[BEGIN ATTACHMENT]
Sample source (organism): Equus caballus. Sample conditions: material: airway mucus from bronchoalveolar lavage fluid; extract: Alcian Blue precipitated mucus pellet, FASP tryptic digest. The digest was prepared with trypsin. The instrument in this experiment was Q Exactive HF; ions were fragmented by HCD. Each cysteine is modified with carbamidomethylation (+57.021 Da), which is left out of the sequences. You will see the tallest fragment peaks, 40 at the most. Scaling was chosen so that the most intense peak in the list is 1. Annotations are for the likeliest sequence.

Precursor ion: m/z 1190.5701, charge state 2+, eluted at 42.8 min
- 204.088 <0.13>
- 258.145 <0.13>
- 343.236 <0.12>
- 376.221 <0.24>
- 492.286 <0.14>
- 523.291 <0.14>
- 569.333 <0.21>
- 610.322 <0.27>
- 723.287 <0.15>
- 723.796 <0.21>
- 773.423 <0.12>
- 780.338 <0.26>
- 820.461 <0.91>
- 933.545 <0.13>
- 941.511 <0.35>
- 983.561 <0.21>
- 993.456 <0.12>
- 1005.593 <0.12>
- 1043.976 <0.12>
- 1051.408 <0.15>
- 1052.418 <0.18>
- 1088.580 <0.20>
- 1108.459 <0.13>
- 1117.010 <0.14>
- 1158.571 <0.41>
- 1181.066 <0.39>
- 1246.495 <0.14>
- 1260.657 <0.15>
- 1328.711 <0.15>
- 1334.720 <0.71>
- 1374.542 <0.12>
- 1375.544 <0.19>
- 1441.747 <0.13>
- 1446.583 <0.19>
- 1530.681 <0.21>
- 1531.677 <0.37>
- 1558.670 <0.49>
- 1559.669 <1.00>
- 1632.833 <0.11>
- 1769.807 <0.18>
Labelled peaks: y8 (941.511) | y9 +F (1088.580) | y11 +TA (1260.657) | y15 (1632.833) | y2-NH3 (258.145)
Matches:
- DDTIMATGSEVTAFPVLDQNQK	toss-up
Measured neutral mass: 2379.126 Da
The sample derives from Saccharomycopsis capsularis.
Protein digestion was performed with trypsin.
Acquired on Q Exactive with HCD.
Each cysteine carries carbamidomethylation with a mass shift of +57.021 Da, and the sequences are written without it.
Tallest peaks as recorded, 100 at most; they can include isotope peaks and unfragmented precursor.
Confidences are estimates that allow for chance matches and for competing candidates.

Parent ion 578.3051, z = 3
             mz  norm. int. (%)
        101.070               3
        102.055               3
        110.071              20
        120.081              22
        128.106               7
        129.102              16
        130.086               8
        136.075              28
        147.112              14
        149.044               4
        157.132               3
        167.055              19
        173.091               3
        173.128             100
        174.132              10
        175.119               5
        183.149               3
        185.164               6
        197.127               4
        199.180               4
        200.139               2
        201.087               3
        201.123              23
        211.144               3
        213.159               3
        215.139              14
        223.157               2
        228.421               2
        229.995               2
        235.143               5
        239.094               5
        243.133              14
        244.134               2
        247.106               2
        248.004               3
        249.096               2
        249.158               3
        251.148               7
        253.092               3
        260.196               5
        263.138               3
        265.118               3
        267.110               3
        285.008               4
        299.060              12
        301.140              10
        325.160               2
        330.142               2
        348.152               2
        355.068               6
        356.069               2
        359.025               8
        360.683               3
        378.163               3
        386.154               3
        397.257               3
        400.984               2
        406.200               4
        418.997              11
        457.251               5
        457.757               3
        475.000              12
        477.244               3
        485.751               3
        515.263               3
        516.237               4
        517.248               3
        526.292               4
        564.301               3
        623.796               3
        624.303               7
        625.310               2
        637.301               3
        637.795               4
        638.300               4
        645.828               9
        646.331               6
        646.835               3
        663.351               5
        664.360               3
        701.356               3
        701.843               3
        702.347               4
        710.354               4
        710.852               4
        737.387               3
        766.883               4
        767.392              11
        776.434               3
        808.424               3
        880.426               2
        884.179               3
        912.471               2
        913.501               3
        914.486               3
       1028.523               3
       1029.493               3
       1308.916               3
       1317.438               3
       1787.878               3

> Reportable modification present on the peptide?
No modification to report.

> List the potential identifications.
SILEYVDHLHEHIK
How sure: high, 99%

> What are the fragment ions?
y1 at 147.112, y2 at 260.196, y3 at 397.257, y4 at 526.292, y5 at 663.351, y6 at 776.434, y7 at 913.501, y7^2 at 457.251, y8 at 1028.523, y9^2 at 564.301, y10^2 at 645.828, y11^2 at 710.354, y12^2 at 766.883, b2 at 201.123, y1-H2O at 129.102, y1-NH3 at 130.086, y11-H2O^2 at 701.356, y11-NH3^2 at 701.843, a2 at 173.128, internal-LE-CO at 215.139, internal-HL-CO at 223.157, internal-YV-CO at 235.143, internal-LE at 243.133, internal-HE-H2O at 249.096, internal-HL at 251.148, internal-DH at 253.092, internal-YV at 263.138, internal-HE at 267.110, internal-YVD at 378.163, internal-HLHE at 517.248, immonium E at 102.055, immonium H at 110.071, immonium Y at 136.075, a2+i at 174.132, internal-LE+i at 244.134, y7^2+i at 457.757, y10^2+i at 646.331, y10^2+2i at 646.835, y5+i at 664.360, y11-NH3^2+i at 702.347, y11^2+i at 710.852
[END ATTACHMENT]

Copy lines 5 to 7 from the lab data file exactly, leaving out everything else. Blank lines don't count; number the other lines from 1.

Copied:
- 343.236 <0.12>
- 376.221 <0.24>
- 492.286 <0.14>